An Iowa frontrunner?!
It’s hard to believe but we are now one week (!) away from the Iowa caucuses. Even harder to believe for many is that Bernie Sanders is now enjoying frontrunner status. Multiple polls in Iowa and New Hampshire have him leading, and some national polls even have him up. I have a scoop today on his campaign shifting its organizing strategy away from phone calls into Iowa, and pivoting volunteers toward organizing their friends and knocking on doors in states that vote in March.
The reasoning is that there are diminishing returns at this point for every additional phone call into a state that is being absolutely carpet-bombed by phone calls, and the best way to turn people out to the caucus is door to door and friend to friend. What’s unusual about the last-minute switch is this: most campaign consultants wouldn’t do it, not because it’s necessarily the wrong move, but because it’s different. And if Bernie loses, people can point to whatever unusual decisions he made and blame that for the loss. So the incentive for campaign consultants is to do what everyone else has always done, because that way if you win, great, you’re a genius. But if you lose, well, what could you do? You did everything by the book, so it’s not your fault. I don’t know if it’s the right move, but it’s impressive his team is willing to roll the dice and do what they think is smart, and not worry about the Monday morning quarterbacks. (Aunt Mimi did not edit this newsletter tonight, otherwise she’d have nixed that mixed metaphor.)
Sanders rallied Sunday night in Sioux City, and J.D. Scholten told me that there were 600 people inside and another 1,000 outside -- absolutely staggering numbers. Scholten nearly upset Steve King in the 2018 congressional race in this heavily Republican district, and he’s running again this time around. He said that when he showed up, there were so many people he didn’t recognize, in a town that doesn’t have rallies of that size, that he wondered whether they were from out of state. But a number of them came up and told him they’d voted for him in 2018, and he spotted the entire staff of one of his favorite bars. His experience reminded me of something Faiz Shakir, Sanders’ campaign manager, said to me while I was reporting my recent story on Sanders’ organizing program: “My dream is that people look around on caucus night and there are all these Thai people and Latinos and Muslims and workers and they say, ‘Wow I didn’t even know these people lived in our community.’”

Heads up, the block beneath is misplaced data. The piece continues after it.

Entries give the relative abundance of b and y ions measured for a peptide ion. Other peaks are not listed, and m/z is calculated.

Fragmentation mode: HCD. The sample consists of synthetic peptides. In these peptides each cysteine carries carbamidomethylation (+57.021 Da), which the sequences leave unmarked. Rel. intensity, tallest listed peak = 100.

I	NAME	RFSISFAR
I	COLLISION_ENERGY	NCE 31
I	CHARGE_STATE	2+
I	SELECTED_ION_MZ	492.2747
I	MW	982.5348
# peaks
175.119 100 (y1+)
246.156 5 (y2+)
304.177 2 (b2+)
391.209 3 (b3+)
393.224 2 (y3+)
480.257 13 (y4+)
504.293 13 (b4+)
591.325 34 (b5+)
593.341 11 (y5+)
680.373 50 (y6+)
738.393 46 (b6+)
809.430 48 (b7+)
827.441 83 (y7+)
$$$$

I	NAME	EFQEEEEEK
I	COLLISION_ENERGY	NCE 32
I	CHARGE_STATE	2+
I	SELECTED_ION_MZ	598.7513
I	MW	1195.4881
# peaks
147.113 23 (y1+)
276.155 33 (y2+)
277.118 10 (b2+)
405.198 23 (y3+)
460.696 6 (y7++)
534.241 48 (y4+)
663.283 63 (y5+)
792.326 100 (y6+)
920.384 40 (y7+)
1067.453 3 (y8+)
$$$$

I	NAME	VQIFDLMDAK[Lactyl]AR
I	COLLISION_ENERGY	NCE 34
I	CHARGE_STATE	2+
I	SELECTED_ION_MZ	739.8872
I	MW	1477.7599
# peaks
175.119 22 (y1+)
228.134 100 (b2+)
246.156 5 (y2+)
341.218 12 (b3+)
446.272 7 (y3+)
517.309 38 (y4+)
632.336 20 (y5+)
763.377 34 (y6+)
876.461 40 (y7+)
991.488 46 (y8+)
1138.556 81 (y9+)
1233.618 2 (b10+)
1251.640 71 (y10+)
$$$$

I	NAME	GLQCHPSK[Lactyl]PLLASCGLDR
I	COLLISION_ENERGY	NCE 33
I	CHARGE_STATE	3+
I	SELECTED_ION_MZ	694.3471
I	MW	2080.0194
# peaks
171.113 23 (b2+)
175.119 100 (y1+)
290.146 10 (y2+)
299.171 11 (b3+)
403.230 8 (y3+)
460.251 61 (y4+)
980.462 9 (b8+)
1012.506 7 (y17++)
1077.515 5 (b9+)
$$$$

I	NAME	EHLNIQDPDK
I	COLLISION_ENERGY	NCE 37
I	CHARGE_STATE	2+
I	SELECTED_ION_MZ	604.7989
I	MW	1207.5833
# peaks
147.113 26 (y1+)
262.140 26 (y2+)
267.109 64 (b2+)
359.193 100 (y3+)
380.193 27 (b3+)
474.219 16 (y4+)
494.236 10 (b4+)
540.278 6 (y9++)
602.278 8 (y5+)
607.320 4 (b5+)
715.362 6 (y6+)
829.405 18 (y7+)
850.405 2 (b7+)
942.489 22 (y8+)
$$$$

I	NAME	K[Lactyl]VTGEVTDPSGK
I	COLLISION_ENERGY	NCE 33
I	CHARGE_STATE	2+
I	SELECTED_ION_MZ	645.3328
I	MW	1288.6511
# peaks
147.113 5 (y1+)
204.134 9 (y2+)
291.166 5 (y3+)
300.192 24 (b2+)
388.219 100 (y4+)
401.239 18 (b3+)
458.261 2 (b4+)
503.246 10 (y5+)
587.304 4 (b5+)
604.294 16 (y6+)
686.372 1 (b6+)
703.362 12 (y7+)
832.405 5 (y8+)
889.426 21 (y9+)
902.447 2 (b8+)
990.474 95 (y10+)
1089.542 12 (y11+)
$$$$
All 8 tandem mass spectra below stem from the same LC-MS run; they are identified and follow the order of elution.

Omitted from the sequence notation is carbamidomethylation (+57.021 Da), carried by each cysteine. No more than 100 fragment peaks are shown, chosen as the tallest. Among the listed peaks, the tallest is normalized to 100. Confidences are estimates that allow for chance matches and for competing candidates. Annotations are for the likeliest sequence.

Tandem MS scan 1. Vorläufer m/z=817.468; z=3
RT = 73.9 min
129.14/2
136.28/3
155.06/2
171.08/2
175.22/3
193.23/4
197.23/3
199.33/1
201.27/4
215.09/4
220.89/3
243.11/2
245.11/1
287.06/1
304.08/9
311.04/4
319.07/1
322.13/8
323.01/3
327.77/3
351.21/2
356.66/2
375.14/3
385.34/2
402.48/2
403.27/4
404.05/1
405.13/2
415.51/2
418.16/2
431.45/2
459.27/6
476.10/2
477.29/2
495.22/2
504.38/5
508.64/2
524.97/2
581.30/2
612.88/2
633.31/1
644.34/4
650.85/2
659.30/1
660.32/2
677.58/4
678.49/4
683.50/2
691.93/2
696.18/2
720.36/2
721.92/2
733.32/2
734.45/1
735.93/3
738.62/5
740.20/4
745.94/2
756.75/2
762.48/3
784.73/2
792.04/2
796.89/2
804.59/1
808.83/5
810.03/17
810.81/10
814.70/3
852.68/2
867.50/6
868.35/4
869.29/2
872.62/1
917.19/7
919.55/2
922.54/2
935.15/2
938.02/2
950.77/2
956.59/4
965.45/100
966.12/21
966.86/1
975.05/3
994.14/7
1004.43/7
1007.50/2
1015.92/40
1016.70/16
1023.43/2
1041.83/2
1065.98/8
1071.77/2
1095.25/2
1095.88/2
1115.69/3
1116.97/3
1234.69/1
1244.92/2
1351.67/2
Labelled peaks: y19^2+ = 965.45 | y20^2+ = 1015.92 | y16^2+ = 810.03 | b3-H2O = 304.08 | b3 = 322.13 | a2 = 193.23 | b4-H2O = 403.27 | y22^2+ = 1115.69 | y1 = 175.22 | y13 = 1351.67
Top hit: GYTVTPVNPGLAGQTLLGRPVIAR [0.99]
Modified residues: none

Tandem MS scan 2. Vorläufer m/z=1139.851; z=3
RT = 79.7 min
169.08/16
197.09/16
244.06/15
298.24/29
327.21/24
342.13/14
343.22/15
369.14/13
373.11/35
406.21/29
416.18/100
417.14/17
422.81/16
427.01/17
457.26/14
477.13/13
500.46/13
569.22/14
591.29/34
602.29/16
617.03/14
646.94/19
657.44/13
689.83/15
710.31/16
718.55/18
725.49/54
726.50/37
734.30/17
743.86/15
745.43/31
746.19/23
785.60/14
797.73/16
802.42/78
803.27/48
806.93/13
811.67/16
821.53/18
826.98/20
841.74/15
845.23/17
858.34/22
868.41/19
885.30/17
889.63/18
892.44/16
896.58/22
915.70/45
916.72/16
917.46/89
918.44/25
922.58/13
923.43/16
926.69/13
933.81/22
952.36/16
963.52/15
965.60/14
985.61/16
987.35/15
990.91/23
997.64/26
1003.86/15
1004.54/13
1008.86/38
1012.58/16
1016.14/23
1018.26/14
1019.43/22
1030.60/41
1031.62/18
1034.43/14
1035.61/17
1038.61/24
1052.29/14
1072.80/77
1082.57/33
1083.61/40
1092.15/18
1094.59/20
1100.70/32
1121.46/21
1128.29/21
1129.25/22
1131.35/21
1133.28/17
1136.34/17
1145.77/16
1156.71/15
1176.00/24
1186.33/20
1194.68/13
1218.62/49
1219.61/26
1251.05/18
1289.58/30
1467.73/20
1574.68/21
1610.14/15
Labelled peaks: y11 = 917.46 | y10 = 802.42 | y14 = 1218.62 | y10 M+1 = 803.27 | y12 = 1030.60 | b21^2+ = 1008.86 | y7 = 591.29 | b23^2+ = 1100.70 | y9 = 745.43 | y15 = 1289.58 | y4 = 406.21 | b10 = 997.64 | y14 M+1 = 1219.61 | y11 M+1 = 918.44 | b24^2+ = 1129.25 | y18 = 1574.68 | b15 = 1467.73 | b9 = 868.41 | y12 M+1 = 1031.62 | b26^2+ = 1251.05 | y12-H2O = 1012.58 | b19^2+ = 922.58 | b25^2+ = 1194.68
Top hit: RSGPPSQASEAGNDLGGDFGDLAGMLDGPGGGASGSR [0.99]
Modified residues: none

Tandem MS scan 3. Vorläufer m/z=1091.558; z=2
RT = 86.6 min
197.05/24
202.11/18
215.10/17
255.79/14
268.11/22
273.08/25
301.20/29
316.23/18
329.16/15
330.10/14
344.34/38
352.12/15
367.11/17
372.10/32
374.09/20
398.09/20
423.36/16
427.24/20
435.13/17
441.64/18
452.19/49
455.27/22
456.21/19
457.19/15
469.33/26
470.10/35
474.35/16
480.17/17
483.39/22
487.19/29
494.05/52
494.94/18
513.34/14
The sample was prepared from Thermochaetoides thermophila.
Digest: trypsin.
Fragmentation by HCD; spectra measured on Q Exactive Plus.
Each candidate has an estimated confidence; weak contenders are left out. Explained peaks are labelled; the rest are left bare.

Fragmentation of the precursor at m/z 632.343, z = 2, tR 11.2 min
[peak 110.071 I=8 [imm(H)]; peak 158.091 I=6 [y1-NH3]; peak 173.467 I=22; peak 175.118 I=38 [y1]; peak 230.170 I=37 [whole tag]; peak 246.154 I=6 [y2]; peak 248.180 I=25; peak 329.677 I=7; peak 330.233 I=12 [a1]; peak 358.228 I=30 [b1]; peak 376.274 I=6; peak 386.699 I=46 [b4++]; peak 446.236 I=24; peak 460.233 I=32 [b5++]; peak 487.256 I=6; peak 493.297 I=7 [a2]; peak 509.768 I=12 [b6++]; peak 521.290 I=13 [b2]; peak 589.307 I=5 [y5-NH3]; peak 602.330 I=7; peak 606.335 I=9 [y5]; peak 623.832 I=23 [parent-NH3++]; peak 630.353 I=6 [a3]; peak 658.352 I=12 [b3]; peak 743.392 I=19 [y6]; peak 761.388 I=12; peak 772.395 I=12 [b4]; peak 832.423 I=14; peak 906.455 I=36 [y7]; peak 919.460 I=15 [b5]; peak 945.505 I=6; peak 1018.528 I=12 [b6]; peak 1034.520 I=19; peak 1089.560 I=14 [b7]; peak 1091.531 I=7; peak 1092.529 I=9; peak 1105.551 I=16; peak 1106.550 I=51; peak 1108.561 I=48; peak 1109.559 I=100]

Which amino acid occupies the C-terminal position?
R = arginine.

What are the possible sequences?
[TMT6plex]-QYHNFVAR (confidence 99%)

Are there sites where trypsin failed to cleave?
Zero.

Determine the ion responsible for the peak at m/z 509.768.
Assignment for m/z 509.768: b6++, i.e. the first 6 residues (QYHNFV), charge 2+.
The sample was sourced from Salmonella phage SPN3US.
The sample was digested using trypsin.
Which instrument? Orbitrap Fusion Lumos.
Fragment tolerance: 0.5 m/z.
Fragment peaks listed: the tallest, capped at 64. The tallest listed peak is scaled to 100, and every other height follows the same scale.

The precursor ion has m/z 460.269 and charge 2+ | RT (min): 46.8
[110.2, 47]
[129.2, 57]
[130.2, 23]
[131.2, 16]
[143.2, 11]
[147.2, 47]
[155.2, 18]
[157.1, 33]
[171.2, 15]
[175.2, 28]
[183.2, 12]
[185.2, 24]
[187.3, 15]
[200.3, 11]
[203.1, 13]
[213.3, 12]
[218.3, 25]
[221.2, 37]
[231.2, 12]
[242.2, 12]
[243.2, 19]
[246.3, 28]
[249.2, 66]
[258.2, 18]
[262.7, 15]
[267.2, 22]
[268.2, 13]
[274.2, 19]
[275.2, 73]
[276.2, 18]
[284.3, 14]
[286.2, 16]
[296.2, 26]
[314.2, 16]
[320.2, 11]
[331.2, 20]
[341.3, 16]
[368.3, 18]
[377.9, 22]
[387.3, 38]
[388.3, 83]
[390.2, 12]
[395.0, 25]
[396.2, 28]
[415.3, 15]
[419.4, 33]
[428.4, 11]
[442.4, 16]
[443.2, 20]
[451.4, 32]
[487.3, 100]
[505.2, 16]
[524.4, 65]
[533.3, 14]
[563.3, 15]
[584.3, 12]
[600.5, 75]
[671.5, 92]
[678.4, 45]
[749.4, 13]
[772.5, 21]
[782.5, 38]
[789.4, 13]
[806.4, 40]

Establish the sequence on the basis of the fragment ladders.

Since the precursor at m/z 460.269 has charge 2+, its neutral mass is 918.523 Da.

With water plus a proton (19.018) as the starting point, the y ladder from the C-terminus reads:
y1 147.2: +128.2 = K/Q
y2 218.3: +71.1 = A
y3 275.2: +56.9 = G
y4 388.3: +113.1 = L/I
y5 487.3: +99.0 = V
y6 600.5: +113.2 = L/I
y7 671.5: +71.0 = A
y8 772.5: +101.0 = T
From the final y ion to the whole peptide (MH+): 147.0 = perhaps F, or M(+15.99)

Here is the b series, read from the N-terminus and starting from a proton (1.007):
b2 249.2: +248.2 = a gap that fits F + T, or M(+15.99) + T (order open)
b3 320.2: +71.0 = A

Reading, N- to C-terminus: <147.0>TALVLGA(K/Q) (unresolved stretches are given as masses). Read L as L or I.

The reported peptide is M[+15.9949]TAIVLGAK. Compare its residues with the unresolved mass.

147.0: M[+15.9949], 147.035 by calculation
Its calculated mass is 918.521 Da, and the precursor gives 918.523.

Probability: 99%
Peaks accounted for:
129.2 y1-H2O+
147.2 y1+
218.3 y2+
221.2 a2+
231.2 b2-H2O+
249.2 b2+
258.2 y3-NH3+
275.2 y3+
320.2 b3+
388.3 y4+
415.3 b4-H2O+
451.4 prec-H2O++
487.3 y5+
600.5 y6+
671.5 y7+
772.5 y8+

I know there are a lot of readers on this email who think that Joe Biden is the Democrats’ best chance to beat Donald Trump, but his poor showing on the campaign trail is really undermining that. This is his third presidential campaign. The first two were disasters and this one, even though he’s still in the hunt, has been terribly run, and that’s not on his staff, but on Biden, who continued making the same kinds of mistakes. His problem is that he has spent 50 years as either a senator or vice president and is very sure of himself, and not good about taking criticism or admitting when he was wrong. So when Sanders criticized him for his record on Social Security, Biden couldn’t just say, look, times were different, and I’ve changed my mind and here’s where I stand now. Instead, he has managed to spend the last two weeks mired in a fight that is extremely unfavorable for him, and he has repeatedly lied -- there’s no other word for it -- about his past positions, despite the existence of reams of video that contradict him. The New York Times called him out in a fact check today, and I wrote on this Saturday. Multiple recent polls have his support among people 50 and over falling as this is playing out.
Set aside the substance (which is bad for him). This is just being bad at politics. And if this is how he’s handling himself in the last few weeks before Iowa, the general election against Trump would be a disaster.